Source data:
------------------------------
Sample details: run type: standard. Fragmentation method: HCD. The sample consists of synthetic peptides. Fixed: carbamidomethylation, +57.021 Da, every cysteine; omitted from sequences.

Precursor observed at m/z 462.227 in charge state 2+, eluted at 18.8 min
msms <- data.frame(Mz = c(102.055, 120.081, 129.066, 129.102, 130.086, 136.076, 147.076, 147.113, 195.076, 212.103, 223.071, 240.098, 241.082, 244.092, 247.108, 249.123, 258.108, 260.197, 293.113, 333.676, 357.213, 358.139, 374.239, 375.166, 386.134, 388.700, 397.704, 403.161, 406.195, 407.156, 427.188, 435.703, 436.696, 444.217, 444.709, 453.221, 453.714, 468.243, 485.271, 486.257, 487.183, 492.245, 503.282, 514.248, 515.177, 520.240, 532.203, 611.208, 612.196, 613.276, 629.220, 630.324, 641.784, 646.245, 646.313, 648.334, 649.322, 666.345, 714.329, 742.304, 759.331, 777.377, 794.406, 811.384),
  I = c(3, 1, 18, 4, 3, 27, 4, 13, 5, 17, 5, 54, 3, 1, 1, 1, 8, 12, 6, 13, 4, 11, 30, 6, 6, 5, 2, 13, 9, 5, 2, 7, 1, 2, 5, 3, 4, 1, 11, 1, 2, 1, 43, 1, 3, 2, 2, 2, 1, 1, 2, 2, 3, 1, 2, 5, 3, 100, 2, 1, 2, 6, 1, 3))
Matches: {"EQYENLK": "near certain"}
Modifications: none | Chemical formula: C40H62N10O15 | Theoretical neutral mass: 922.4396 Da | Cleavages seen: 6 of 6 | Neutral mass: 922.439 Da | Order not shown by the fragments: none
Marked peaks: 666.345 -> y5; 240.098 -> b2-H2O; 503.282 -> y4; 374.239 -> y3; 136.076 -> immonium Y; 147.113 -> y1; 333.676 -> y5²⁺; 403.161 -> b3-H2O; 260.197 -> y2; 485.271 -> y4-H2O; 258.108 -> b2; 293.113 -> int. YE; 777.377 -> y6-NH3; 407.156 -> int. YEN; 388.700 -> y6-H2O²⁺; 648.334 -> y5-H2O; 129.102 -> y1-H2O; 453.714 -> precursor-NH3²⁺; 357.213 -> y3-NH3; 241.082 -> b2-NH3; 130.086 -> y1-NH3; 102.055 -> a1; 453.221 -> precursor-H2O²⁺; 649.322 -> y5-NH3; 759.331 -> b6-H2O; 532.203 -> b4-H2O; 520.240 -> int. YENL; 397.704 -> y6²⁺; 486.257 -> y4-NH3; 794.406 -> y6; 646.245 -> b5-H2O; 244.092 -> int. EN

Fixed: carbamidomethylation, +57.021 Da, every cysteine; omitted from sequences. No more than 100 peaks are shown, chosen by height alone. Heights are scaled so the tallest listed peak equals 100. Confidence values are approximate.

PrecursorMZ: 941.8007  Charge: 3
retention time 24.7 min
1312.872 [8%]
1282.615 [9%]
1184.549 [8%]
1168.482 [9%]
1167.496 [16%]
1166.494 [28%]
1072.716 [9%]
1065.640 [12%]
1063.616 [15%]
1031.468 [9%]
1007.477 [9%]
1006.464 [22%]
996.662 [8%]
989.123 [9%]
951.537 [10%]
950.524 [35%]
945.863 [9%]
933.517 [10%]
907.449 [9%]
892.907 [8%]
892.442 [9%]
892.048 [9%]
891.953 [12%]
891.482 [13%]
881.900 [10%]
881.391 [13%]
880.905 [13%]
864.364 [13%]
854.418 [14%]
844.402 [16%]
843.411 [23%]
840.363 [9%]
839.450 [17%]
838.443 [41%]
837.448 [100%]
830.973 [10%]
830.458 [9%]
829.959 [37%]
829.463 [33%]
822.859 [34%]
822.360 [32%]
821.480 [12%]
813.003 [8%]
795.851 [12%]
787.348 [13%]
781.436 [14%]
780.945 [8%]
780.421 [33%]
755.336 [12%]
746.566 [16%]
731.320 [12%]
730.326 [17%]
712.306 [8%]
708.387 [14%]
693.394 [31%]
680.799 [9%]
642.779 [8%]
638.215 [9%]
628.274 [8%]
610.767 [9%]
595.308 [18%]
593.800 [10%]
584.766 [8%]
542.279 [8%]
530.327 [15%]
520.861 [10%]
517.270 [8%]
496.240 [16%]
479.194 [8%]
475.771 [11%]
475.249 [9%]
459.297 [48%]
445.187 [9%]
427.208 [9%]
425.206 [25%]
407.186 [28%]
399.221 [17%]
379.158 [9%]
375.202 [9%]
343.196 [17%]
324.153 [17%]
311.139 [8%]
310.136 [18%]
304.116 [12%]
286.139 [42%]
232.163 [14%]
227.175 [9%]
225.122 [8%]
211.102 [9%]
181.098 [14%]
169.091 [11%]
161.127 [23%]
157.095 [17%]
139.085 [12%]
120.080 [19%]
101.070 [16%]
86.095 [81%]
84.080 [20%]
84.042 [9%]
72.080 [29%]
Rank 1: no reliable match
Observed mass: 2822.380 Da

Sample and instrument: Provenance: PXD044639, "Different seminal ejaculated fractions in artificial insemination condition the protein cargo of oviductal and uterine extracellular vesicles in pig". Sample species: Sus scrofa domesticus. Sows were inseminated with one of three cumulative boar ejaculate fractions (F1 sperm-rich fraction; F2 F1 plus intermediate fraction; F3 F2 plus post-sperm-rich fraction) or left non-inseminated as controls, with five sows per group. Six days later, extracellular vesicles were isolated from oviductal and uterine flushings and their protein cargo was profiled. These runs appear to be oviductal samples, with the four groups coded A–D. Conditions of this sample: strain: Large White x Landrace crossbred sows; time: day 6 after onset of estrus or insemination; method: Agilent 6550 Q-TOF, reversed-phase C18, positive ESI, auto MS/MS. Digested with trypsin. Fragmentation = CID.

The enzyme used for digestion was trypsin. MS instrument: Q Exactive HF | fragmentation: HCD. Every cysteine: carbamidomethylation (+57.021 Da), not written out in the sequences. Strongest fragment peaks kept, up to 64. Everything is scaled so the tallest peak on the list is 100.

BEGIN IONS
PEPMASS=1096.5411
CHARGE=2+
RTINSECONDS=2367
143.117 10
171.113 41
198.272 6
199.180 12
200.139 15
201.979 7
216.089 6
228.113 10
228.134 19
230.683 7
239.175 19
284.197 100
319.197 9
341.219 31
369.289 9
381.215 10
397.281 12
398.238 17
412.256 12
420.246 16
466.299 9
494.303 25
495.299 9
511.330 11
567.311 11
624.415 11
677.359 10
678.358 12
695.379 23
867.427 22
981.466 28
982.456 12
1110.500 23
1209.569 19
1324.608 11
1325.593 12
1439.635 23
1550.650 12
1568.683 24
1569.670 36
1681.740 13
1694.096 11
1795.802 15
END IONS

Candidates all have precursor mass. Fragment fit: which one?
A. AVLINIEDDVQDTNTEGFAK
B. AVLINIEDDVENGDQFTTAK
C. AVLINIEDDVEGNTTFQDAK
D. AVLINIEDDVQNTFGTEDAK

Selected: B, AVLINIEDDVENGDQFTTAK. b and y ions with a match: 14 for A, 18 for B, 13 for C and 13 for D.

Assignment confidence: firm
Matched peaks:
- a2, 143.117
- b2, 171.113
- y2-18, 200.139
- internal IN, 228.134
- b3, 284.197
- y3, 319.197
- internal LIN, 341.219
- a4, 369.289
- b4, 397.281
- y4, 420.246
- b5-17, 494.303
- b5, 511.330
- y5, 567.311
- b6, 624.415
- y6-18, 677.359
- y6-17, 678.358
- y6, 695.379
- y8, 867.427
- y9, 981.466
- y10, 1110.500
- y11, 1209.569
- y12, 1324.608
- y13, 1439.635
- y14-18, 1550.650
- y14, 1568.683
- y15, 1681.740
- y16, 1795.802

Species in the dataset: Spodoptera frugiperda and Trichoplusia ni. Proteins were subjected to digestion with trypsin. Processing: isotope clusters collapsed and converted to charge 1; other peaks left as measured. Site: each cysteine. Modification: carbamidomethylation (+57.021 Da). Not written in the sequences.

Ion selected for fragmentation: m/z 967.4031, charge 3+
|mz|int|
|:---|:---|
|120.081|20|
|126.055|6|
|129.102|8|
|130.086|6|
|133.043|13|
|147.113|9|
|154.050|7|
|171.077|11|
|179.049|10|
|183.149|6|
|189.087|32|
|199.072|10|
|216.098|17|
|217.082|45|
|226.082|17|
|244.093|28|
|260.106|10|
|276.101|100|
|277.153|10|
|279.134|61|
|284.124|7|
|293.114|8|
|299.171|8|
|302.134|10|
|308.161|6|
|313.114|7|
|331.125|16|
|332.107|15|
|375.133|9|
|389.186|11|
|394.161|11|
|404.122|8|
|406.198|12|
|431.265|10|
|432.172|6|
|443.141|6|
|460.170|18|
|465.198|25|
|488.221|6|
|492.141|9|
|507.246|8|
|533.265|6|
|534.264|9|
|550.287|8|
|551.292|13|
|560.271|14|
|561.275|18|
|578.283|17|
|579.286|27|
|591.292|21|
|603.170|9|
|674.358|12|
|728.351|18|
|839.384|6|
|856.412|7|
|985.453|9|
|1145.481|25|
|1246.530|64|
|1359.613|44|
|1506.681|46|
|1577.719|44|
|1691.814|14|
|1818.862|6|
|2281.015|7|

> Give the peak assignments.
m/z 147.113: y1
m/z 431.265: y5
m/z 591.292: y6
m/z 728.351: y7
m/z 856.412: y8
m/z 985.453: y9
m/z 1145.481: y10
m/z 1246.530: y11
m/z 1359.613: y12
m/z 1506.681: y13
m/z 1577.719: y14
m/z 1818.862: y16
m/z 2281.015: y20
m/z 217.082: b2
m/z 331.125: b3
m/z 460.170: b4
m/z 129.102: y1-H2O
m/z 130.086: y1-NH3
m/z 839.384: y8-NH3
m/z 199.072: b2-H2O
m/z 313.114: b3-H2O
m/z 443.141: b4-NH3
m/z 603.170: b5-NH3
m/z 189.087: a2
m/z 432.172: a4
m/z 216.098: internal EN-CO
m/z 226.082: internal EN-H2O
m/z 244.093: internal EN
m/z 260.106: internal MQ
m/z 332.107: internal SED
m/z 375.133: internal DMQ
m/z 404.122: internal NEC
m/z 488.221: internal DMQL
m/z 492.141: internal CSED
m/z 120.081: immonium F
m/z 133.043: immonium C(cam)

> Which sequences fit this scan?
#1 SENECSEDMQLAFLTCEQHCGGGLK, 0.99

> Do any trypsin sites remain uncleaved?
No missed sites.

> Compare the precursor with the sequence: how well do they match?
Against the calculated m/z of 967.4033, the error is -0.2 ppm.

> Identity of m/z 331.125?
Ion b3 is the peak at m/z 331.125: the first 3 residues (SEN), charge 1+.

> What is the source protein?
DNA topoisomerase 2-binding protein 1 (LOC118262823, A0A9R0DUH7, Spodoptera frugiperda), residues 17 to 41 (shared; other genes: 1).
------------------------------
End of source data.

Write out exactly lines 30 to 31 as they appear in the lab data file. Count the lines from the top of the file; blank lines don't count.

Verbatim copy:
892.907 [8%]
892.442 [9%]